Employees need to maintain their appearance, too. A good place to start might be to have them wear company t-shirts. Additionally, while many customers may not be on-site when the work is performed, it is always best to check and see if someone is there when workers arrive, and also to let them know when the crew is leaving. It just seems to sit better with the customer if you communicate with them if they are present. It’s their property, after all, and they’ll appreciate your respect for it as well as the professionalism.

Let’s step back and take a look for a minute, shall we? Joe Customer gets two flyers in his front door. One is from your company, and one is from Company X. Yours seems familiar to him since you advertise in other areas like the internet and maybe a coupon mailer, and your trucks are professionally lettered. All of the ads, the website, and the truck lettering are designed to look the same. He likes your flyer. Company X has a flyer that simply says: “Super Services: Painting, Handy Man, Windows, Gutters, Pressure Washing, Lawn Cutting, No Job Too Small Company X Call John Doe 555-1212 Free Estimates”

Joe Customer calls you both, since he wants more than one quote. Company X shows up in dirty jeans and the t-shirt with stains on it. You show up in professional looking company attire, such as khaki slacks and an embroidered, button-down dress shirt. Company X makes up answers as he goes, is not polite, doesn’t shake hands, and doesn’t look at the customer. You make sure to shake the customer’s hand and are polite and informative. See how easy that was? That positive impression could mean you’ll get the job.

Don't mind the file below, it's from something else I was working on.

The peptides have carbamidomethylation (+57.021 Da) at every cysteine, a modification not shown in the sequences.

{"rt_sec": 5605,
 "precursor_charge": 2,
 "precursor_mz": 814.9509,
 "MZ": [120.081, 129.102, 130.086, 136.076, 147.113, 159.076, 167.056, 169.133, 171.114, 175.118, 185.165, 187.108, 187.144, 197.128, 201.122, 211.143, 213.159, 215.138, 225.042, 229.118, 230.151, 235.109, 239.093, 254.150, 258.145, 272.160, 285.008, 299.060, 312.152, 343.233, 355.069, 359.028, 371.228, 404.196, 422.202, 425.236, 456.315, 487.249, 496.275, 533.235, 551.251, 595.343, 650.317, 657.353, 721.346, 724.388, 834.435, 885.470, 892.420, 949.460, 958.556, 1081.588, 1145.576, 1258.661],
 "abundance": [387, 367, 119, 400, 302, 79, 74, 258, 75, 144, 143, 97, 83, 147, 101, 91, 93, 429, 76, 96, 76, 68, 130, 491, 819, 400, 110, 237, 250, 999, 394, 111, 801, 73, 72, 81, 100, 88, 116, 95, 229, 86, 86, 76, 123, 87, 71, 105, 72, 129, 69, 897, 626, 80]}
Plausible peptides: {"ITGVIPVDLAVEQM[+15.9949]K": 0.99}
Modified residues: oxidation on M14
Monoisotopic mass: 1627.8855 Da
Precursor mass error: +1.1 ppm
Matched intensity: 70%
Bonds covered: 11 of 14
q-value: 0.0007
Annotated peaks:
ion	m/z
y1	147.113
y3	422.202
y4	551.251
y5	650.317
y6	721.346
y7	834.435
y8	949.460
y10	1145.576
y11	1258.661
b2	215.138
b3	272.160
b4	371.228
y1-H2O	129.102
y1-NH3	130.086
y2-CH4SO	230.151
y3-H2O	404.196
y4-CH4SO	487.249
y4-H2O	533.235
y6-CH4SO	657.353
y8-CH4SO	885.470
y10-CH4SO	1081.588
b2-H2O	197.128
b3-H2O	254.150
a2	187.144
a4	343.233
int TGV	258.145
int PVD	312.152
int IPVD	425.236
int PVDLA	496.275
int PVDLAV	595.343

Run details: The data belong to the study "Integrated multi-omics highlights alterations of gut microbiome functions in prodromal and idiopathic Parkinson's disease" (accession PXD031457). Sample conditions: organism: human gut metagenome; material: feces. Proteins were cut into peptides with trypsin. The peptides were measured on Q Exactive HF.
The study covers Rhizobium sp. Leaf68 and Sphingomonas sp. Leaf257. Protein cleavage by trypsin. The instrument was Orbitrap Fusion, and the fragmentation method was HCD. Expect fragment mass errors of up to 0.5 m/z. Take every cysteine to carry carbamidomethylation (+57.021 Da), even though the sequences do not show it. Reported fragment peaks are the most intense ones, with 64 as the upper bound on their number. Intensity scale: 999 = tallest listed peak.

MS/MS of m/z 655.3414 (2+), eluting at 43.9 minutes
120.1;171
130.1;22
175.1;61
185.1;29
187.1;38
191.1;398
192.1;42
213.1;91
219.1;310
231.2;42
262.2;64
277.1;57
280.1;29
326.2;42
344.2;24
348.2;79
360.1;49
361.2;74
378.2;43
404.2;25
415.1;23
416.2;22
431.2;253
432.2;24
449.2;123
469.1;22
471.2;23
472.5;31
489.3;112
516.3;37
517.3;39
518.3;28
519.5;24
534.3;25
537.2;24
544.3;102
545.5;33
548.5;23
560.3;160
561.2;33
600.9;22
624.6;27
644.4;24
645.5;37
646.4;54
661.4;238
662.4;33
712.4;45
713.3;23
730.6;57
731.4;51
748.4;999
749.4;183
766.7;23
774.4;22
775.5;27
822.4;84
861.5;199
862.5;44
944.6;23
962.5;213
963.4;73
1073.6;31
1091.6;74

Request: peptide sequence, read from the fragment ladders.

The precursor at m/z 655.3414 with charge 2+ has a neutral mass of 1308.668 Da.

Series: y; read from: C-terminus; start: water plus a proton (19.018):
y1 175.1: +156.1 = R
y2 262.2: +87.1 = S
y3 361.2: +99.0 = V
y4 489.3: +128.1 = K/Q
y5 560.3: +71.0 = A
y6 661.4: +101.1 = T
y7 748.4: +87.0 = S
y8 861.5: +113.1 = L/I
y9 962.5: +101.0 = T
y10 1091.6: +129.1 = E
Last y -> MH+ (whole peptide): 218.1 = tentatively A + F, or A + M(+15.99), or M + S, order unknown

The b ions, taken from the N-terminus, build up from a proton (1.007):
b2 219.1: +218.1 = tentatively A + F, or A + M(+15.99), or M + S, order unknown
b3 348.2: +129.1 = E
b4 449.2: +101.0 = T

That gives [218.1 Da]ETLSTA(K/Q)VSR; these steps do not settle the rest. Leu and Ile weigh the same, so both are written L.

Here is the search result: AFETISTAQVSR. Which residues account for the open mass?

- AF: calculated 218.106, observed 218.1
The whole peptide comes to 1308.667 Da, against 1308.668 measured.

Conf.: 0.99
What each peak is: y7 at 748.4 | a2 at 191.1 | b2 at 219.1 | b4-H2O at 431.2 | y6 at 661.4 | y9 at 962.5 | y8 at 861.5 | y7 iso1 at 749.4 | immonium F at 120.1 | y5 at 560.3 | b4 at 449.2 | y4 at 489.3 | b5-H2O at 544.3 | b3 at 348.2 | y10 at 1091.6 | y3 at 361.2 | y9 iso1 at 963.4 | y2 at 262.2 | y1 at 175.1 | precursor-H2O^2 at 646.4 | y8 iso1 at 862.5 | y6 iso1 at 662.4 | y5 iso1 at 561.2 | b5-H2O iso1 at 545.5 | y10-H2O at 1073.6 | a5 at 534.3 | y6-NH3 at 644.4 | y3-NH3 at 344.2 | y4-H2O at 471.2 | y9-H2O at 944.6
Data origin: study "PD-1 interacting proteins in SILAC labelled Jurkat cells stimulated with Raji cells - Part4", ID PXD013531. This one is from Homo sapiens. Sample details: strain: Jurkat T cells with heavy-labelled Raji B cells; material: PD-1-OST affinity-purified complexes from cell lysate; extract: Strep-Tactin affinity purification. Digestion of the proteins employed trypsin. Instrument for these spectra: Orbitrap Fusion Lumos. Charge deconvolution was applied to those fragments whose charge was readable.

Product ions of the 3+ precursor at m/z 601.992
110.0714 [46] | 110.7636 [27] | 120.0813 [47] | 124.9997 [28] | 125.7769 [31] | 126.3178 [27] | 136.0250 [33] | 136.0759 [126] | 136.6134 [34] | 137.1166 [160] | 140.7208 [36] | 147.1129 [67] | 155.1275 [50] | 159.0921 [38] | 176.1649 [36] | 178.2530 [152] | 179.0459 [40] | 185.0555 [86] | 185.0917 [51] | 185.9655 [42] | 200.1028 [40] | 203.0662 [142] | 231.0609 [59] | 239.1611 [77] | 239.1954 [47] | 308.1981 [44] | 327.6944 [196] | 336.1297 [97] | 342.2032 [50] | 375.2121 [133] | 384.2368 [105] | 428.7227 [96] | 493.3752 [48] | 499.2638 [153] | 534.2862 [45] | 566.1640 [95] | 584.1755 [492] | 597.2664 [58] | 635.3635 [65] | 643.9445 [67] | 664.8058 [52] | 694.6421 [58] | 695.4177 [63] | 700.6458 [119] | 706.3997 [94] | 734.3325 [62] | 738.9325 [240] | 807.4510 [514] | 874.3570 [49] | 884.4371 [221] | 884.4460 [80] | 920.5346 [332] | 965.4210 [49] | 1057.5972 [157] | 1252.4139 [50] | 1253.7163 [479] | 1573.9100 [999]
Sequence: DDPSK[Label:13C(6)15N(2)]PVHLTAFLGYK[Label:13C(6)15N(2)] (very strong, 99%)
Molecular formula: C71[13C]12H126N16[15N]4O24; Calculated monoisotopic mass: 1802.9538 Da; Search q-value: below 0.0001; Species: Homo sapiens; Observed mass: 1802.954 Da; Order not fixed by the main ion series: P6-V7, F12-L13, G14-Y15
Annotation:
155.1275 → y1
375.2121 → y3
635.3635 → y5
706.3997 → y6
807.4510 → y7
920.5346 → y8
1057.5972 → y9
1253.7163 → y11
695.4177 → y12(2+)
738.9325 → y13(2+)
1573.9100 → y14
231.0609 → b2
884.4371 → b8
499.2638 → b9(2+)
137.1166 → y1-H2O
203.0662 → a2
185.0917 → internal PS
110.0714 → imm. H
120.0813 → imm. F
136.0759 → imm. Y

It’s important to remember that perception is everything. The perception of your business from the outside looking in, from the perspective of your clients and potential clients, is the most important of all. There is an old saying that “beauty is in the eye of the beholder,” and that is true here, too. Perception is in the mind of the consumer, and that top-of-mind perception could be the difference between becoming successful or becoming or remaining mediocre.

The economy and the overall mood of today’s consumers have changed during recent years. Remind customers that you are a small business and that you appreciate their support. Let them know you have legal workers and that you purchase as many products as possible that are made in the USA. Make being a small, American business a part of your communicated brand, if indeed you are. Consumers today are sensitive to buying local, being legal, and purchasing American-made goods whenever possible.

Remember that the brand you create has to be multi-dimensional and needs to emphasize the expected consumer experience. In the prospect’s mind, you should be the clear choice above other companies to fulfill their needs. Everything that prospective customers and repeat customers alike come into contact with—from your website to your business cards, brochures, the trucks, advertising, uniforms, and the presentation by your staff to your clientele—plays a part
in molding that impression into a positive or negative experience.